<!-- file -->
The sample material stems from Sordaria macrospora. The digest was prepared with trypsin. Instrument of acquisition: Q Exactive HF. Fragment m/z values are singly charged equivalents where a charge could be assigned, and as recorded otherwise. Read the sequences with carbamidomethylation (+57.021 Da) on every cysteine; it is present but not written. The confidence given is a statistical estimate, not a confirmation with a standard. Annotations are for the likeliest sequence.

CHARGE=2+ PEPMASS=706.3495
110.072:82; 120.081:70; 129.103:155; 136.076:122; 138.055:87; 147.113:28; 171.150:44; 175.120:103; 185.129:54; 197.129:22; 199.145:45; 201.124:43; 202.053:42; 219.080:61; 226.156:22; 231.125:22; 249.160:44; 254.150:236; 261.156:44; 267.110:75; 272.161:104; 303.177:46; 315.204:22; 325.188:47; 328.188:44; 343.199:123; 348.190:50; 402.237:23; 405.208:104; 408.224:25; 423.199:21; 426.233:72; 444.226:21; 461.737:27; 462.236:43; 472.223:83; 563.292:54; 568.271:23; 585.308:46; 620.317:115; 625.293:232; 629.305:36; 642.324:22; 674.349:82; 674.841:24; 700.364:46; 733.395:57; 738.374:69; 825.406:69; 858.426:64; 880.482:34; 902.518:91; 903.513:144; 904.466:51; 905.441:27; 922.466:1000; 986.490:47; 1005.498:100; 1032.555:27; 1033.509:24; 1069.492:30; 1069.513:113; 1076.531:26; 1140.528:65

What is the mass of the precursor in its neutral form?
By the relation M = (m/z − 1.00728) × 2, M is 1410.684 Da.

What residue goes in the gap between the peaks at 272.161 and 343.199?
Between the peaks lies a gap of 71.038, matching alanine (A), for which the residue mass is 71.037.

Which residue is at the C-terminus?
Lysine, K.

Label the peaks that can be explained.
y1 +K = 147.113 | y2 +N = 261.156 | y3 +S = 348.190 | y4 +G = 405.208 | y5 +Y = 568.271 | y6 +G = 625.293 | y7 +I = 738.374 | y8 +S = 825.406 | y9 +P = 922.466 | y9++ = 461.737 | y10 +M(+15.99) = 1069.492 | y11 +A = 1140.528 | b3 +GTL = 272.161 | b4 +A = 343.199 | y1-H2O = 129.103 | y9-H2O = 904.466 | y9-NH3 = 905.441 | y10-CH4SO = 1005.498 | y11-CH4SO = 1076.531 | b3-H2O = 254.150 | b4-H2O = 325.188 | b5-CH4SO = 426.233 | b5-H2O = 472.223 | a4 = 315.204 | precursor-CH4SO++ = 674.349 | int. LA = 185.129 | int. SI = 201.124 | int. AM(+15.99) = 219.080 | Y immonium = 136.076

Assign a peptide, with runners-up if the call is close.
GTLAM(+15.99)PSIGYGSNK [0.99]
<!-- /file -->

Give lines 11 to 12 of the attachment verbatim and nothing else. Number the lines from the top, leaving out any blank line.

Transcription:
y1 +K = 147.113 | y2 +N = 261.156 | y3 +S = 348.190 | y4 +G = 405.208 | y5 +Y = 568.271 | y6 +G = 625.293 | y7 +I = 738.374 | y8 +S = 825.406 | y9 +P = 922.466 | y9++ = 461.737 | y10 +M(+15.99) = 1069.492 | y11 +A = 1140.528 | b3 +GTL = 272.161 | b4 +A = 343.199 | y1-H2O = 129.103 | y9-H2O = 904.466 | y9-NH3 = 905.441 | y10-CH4SO = 1005.498 | y11-CH4SO = 1076.531 | b3-H2O = 254.150 | b4-H2O = 325.188 | b5-CH4SO = 426.233 | b5-H2O = 472.223 | a4 = 315.204 | precursor-CH4SO++ = 674.349 | int. LA = 185.129 | int. SI = 201.124 | int. AM(+15.99) = 219.080 | Y immonium = 136.076

Assign a peptide, with runners-up if the call is close.